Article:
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A look at corporal punishment in schools in Haiti

  • May 7, 2024
  • 10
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In Haiti, practices of corporal punishment against children, particularly in schools, are commonplace. This subject has often been debated in the country and opinions differ depending on what some believe to be good and others believe to be bad. Beyond personal considerations and assessments on the issue, there is the word of law which must prevail, even if, on the question of corporal punishment specifically, not all seem be aware of the legislation on the latter.

Indeed, in recent days, a video has been circulating on social networks showing a school principal using corporal punishment against a student in a public establishment in the northwest of the country. This act prompted the Ministry of National Education and Vocational Training (MENFP) to sanction the director of the Béthel Béthesda national school in the North-East, for serious violence against a child at the school. The ministry’s measure was announced through a press release.

But what does Haitian law say about corporal punishment, particularly in schools?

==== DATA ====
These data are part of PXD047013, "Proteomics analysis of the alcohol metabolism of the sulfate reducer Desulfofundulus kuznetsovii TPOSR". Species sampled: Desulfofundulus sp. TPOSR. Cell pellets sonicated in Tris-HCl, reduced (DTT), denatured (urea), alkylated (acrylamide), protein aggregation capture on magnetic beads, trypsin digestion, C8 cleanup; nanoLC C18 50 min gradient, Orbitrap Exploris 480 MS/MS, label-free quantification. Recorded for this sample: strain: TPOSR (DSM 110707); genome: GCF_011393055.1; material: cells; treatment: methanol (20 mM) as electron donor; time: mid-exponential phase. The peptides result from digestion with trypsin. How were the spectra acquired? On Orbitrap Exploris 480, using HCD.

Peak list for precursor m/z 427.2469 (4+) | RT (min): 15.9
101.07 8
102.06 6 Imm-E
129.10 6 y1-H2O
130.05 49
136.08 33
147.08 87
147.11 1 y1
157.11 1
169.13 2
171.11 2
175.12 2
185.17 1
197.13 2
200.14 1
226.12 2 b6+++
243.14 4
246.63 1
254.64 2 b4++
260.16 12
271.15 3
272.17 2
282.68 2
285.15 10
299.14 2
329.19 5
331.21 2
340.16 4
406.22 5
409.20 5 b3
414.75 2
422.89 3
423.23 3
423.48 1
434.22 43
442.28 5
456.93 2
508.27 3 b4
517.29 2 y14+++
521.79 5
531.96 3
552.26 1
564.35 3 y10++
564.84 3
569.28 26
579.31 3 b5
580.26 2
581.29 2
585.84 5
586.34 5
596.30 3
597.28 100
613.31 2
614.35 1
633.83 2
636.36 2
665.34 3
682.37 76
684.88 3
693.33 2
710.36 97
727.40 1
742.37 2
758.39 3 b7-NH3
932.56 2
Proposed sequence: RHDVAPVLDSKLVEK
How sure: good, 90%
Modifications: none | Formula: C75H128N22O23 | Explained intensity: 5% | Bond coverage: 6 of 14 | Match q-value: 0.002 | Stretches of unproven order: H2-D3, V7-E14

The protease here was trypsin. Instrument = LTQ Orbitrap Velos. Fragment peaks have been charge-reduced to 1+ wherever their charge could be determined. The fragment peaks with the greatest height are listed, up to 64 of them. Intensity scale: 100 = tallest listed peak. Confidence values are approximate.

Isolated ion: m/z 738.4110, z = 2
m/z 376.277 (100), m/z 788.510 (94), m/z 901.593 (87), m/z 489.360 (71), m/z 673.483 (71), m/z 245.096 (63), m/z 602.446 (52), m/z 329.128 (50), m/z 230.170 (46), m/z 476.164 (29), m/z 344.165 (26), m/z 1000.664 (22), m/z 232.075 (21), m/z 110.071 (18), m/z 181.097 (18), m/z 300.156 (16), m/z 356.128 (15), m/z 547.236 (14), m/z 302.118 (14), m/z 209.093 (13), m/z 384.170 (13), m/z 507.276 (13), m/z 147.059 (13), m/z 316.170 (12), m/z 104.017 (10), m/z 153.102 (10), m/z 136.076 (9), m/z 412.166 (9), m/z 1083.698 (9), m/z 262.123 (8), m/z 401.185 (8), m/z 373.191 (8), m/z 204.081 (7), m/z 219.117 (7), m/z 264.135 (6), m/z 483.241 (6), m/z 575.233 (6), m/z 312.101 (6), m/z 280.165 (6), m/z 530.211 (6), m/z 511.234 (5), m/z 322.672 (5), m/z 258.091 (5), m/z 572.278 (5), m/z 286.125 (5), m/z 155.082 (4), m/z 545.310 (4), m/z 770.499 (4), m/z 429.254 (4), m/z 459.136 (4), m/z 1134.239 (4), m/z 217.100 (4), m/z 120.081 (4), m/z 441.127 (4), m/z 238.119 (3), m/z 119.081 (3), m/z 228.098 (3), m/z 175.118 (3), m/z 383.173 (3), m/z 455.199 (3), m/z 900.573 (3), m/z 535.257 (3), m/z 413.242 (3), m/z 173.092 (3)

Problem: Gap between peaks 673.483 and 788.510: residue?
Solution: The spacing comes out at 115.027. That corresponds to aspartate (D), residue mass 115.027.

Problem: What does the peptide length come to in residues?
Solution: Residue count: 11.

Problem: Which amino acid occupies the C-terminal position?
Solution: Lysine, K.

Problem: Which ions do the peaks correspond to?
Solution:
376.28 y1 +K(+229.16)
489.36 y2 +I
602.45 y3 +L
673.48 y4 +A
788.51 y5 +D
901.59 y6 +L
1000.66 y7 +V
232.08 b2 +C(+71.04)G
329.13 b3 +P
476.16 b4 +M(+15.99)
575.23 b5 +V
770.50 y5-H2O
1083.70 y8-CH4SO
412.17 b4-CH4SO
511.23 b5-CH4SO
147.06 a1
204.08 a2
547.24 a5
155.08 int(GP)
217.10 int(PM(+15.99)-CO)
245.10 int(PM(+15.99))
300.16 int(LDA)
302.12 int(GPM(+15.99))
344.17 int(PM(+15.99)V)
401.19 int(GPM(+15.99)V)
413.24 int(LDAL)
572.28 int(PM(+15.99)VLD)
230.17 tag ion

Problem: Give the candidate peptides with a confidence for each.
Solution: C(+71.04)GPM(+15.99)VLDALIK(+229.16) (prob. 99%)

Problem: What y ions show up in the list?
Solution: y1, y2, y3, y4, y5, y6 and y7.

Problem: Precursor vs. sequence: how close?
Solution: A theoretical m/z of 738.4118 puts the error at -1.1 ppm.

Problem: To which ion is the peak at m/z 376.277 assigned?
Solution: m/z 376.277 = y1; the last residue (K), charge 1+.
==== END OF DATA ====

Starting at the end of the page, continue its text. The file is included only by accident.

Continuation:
Indeed, in 2001, the official newspaper Le Moniteur published the law of Monday October 1, 2001, number 80, aimed at protecting children, prohibiting corporal punishment, inhuman treatment and corporal punishment which children often do.

In article 1, the 2001 law indicates that “Inhuman treatment of any nature whatsoever, including corporal punishment against children, is prohibited”, specifying in article 2 that “Inhuman treatment means any act likely to cause bodily or emotional shock, such as hitting or shoving a child, or inflicting punishment likely to harm their personality, by or without the intermediary of an object or weapon or the use of ‘abusive physical force’.

Also, this law provides for the application of the penal code against all violators of this law. In the case of a person, the latter will be revoked, and in the case of an institution it will be closed. Furthermore, a requirement is made for educational institutions and others to put in place a code of conduct with non-violent sanctions for child offenders.

However, in Haiti, this law is never really applied. In 2021, a case similar to that cited at the beginning of this article was recorded and the Ministry of Education had to invite all stakeholders and partners to get involved and engage in this long-term fight against all forms of violence in order to eliminate these intolerable and unacceptable practices against children.

To raise awareness among those concerned, the MENFP called on parents to prioritize a firm but caring and positive discipline approach towards the child allowing their progress without violence. To support its appeal, the state institution had highlighted studies on the negative impacts of physical violence on children as a form of sanction, for the harmonious development and well-being of the latter.